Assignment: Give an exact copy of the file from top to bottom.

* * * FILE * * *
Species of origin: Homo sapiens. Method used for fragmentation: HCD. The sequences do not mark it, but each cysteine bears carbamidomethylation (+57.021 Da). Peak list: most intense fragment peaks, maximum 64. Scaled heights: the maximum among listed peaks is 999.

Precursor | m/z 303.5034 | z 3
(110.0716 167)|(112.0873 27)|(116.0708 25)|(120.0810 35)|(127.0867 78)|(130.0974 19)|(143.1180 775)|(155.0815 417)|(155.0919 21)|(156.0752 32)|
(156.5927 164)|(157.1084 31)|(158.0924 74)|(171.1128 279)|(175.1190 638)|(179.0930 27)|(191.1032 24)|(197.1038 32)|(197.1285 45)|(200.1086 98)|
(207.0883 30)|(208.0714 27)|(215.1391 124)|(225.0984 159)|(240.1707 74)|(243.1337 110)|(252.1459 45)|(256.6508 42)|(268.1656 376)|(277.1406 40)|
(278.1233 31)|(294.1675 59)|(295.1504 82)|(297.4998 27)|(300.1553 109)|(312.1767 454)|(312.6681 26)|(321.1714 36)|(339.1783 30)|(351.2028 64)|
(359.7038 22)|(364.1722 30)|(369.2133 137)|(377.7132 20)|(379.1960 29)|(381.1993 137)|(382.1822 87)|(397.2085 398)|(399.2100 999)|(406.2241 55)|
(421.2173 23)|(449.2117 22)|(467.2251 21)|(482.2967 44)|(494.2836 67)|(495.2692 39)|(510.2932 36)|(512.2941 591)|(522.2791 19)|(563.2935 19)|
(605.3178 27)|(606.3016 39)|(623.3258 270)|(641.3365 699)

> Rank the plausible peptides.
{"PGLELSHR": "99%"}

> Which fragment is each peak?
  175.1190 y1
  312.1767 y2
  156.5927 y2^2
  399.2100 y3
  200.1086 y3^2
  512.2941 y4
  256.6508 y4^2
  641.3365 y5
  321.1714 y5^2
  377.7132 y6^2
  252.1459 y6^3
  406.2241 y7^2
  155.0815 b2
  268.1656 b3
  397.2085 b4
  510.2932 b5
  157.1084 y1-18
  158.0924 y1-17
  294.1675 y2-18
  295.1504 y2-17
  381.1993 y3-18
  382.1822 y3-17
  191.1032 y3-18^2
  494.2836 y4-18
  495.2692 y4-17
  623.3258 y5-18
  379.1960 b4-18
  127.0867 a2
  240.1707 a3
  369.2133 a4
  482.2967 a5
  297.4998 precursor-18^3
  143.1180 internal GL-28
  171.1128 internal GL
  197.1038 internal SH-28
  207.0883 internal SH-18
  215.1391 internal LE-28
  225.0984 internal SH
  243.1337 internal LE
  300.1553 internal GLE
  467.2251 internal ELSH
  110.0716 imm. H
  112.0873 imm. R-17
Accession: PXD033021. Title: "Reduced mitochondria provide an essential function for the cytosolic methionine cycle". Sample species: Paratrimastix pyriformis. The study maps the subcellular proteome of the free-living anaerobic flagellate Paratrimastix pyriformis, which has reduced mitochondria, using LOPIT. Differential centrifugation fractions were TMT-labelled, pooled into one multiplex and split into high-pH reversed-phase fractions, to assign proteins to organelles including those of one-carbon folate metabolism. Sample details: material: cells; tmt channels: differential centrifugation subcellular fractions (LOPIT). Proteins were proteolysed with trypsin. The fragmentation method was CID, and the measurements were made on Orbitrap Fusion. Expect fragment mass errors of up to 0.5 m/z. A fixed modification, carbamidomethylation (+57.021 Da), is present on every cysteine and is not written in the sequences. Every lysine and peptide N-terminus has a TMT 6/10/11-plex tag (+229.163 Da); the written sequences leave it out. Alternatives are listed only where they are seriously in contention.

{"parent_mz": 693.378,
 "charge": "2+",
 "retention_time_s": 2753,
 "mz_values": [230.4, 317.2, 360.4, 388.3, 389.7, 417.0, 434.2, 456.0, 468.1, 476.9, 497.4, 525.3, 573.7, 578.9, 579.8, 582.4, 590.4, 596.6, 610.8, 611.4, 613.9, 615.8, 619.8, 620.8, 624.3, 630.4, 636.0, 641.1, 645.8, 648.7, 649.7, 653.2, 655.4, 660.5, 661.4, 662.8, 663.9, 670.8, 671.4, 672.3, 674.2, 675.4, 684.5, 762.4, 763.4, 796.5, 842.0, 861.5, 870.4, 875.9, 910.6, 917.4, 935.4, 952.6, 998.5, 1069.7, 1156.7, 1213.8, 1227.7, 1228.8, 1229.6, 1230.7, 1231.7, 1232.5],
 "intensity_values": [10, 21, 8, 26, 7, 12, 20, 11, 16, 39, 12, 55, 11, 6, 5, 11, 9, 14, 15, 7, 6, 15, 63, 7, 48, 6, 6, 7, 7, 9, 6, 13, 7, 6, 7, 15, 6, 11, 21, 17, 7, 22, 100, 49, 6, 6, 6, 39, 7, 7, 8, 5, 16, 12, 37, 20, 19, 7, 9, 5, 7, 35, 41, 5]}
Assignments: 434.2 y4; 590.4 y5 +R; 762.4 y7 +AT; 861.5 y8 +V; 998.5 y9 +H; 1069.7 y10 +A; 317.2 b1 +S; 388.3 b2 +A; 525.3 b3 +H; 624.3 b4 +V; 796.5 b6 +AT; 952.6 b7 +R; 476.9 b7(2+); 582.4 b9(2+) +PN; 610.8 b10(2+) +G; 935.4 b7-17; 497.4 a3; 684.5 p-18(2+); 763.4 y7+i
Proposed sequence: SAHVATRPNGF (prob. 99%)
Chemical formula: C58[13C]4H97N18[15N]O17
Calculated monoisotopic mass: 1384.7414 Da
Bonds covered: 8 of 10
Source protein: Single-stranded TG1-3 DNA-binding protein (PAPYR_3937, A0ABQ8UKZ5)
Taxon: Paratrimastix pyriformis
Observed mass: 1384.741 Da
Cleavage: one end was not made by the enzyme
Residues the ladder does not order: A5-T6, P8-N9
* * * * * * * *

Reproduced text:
Species of origin: Homo sapiens. Method used for fragmentation: HCD. The sequences do not mark it, but each cysteine bears carbamidomethylation (+57.021 Da). Peak list: most intense fragment peaks, maximum 64. Scaled heights: the maximum among listed peaks is 999.

Precursor | m/z 303.5034 | z 3
(110.0716 167)|(112.0873 27)|(116.0708 25)|(120.0810 35)|(127.0867 78)|(130.0974 19)|(143.1180 775)|(155.0815 417)|(155.0919 21)|(156.0752 32)|
(156.5927 164)|(157.1084 31)|(158.0924 74)|(171.1128 279)|(175.1190 638)|(179.0930 27)|(191.1032 24)|(197.1038 32)|(197.1285 45)|(200.1086 98)|
(207.0883 30)|(208.0714 27)|(215.1391 124)|(225.0984 159)|(240.1707 74)|(243.1337 110)|(252.1459 45)|(256.6508 42)|(268.1656 376)|(277.1406 40)|
(278.1233 31)|(294.1675 59)|(295.1504 82)|(297.4998 27)|(300.1553 109)|(312.1767 454)|(312.6681 26)|(321.1714 36)|(339.1783 30)|(351.2028 64)|
(359.7038 22)|(364.1722 30)|(369.2133 137)|(377.7132 20)|(379.1960 29)|(381.1993 137)|(382.1822 87)|(397.2085 398)|(399.2100 999)|(406.2241 55)|
(421.2173 23)|(449.2117 22)|(467.2251 21)|(482.2967 44)|(494.2836 67)|(495.2692 39)|(510.2932 36)|(512.2941 591)|(522.2791 19)|(563.2935 19)|
(605.3178 27)|(606.3016 39)|(623.3258 270)|(641.3365 699)

> Rank the plausible peptides.
{"PGLELSHR": "99%"}

> Which fragment is each peak?
  175.1190 y1
  312.1767 y2
  156.5927 y2^2
  399.2100 y3
  200.1086 y3^2
  512.2941 y4
  256.6508 y4^2
  641.3365 y5
  321.1714 y5^2
  377.7132 y6^2
  252.1459 y6^3
  406.2241 y7^2
  155.0815 b2
  268.1656 b3
  397.2085 b4
  510.2932 b5
  157.1084 y1-18
  158.0924 y1-17
  294.1675 y2-18
  295.1504 y2-17
  381.1993 y3-18
  382.1822 y3-17
  191.1032 y3-18^2
  494.2836 y4-18
  495.2692 y4-17
  623.3258 y5-18
  379.1960 b4-18
  127.0867 a2
  240.1707 a3
  369.2133 a4
  482.2967 a5
  297.4998 precursor-18^3
  143.1180 internal GL-28
  171.1128 internal GL
  197.1038 internal SH-28
  207.0883 internal SH-18
  215.1391 internal LE-28
  225.0984 internal SH
  243.1337 internal LE
  300.1553 internal GLE
  467.2251 internal ELSH
  110.0716 imm. H
  112.0873 imm. R-17
Accession: PXD033021. Title: "Reduced mitochondria provide an essential function for the cytosolic methionine cycle". Sample species: Paratrimastix pyriformis. The study maps the subcellular proteome of the free-living anaerobic flagellate Paratrimastix pyriformis, which has reduced mitochondria, using LOPIT. Differential centrifugation fractions were TMT-labelled, pooled into one multiplex and split into high-pH reversed-phase fractions, to assign proteins to organelles including those of one-carbon folate metabolism. Sample details: material: cells; tmt channels: differential centrifugation subcellular fractions (LOPIT). Proteins were proteolysed with trypsin. The fragmentation method was CID, and the measurements were made on Orbitrap Fusion. Expect fragment mass errors of up to 0.5 m/z. A fixed modification, carbamidomethylation (+57.021 Da), is present on every cysteine and is not written in the sequences. Every lysine and peptide N-terminus has a TMT 6/10/11-plex tag (+229.163 Da); the written sequences leave it out. Alternatives are listed only where they are seriously in contention.

{"parent_mz": 693.378,
 "charge": "2+",
 "retention_time_s": 2753,
 "mz_values": [230.4, 317.2, 360.4, 388.3, 389.7, 417.0, 434.2, 456.0, 468.1, 476.9, 497.4, 525.3, 573.7, 578.9, 579.8, 582.4, 590.4, 596.6, 610.8, 611.4, 613.9, 615.8, 619.8, 620.8, 624.3, 630.4, 636.0, 641.1, 645.8, 648.7, 649.7, 653.2, 655.4, 660.5, 661.4, 662.8, 663.9, 670.8, 671.4, 672.3, 674.2, 675.4, 684.5, 762.4, 763.4, 796.5, 842.0, 861.5, 870.4, 875.9, 910.6, 917.4, 935.4, 952.6, 998.5, 1069.7, 1156.7, 1213.8, 1227.7, 1228.8, 1229.6, 1230.7, 1231.7, 1232.5],
 "intensity_values": [10, 21, 8, 26, 7, 12, 20, 11, 16, 39, 12, 55, 11, 6, 5, 11, 9, 14, 15, 7, 6, 15, 63, 7, 48, 6, 6, 7, 7, 9, 6, 13, 7, 6, 7, 15, 6, 11, 21, 17, 7, 22, 100, 49, 6, 6, 6, 39, 7, 7, 8, 5, 16, 12, 37, 20, 19, 7, 9, 5, 7, 35, 41, 5]}
Assignments: 434.2 y4; 590.4 y5 +R; 762.4 y7 +AT; 861.5 y8 +V; 998.5 y9 +H; 1069.7 y10 +A; 317.2 b1 +S; 388.3 b2 +A; 525.3 b3 +H; 624.3 b4 +V; 796.5 b6 +AT; 952.6 b7 +R; 476.9 b7(2+); 582.4 b9(2+) +PN; 610.8 b10(2+) +G; 935.4 b7-17; 497.4 a3; 684.5 p-18(2+); 763.4 y7+i
Proposed sequence: SAHVATRPNGF (prob. 99%)
Chemical formula: C58[13C]4H97N18[15N]O17
Calculated monoisotopic mass: 1384.7414 Da
Bonds covered: 8 of 10
Source protein: Single-stranded TG1-3 DNA-binding protein (PAPYR_3937, A0ABQ8UKZ5)
Taxon: Paratrimastix pyriformis
Observed mass: 1384.741 Da
Cleavage: one end was not made by the enzyme
Residues the ladder does not order: A5-T6, P8-N9